Under the court’s decision in Montgomery, Malvo continues, the court’s holding in Miller applies retroactively. And because there is no dispute that the judge and jury who sentenced him “never considered whether his youth might have warranted a sentence less than life without parole,” he should be resentenced.
Malvo is sharply critical of the commonwealth’s position. If Virginia prevails in this case, he tells the justices, juries in Virginia “will never have to consider a juvenile offender’s youth before imposing life without parole, and the prisoners already serving that sentence will die in prison, with no consideration of their youth at the time of their crimes and no chance to show that they have changed.” He also reminds the justices that the federal government (which filed a brief supporting Virginia) had previously argued that the need for resentencing didn’t hinge on whether a life-without-parole sentence was mandatory or discretionary; all that matters, the government had previously argued, is whether the judge or jury had considered whether a lighter sentence might be appropriate because of the defendant’s youth. Assistant to the U.S. Solicitor General Eric Feigin will be arguing on behalf of the United States on Wednesday afternoon; we’ll find out then whether the justices are interested in the government’s change in position, as well as what some of their other concerns may be.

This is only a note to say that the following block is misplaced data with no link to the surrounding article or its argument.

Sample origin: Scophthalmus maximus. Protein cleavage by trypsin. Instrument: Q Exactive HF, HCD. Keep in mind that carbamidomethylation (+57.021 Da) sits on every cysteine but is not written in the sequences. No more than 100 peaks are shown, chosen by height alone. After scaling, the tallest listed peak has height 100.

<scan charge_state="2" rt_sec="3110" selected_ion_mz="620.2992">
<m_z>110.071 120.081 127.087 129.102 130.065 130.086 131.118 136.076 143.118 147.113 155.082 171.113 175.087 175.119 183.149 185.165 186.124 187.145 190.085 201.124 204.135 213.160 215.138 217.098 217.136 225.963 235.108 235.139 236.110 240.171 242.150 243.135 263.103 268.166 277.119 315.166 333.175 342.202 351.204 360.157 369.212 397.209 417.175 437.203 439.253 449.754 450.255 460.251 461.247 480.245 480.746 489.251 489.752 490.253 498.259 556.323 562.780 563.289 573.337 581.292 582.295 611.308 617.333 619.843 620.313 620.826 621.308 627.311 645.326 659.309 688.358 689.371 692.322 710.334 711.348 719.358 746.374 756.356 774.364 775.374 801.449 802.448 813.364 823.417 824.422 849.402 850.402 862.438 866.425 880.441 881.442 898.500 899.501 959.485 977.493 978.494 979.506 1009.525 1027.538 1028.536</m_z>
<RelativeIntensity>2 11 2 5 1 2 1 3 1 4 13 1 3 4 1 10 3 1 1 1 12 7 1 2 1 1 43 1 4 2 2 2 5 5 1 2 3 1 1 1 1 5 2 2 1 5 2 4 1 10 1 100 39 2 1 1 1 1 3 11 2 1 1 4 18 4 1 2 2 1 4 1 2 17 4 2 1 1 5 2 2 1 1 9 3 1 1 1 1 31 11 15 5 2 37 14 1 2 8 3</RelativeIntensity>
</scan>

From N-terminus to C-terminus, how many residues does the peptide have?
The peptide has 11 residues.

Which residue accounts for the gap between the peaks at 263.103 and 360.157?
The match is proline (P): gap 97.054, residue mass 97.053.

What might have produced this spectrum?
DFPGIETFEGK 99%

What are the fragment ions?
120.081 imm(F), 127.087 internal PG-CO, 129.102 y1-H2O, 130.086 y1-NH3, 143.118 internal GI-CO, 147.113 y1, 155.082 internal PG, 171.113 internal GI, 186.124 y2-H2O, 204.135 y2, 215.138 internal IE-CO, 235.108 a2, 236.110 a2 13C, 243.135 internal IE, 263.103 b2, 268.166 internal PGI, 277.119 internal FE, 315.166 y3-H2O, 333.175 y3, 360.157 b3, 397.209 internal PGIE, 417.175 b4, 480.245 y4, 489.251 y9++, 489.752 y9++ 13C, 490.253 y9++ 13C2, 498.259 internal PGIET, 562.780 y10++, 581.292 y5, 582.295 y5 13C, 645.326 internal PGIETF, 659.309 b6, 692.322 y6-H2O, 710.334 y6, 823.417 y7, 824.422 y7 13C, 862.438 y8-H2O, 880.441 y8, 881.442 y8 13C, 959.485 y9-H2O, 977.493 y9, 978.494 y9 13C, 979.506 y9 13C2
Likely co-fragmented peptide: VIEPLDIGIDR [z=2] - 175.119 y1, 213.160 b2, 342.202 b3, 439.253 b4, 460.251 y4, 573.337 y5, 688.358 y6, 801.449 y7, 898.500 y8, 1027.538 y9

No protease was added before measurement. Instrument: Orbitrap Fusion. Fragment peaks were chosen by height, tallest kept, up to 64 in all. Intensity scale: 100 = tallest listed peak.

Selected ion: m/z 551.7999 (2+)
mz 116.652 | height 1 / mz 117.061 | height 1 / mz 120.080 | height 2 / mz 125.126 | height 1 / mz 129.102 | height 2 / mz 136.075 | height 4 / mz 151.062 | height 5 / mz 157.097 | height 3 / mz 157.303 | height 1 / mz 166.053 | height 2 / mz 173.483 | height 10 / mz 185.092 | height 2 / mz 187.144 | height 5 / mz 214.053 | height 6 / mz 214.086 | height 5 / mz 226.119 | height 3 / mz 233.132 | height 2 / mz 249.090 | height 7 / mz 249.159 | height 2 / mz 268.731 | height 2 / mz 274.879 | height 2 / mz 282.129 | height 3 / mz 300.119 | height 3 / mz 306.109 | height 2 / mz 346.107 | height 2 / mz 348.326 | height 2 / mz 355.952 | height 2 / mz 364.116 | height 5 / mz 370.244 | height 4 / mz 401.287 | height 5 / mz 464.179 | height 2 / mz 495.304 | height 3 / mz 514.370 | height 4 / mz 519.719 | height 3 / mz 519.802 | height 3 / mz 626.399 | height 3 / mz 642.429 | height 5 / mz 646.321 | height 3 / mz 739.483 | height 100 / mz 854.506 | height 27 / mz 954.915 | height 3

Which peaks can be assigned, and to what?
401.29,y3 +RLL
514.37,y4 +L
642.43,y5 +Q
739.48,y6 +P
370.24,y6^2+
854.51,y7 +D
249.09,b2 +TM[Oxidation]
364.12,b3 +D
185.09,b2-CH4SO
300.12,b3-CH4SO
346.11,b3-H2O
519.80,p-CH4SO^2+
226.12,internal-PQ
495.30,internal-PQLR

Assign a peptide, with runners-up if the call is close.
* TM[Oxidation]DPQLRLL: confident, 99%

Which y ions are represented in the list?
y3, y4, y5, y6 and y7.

This post was originally published at Howe on the Court.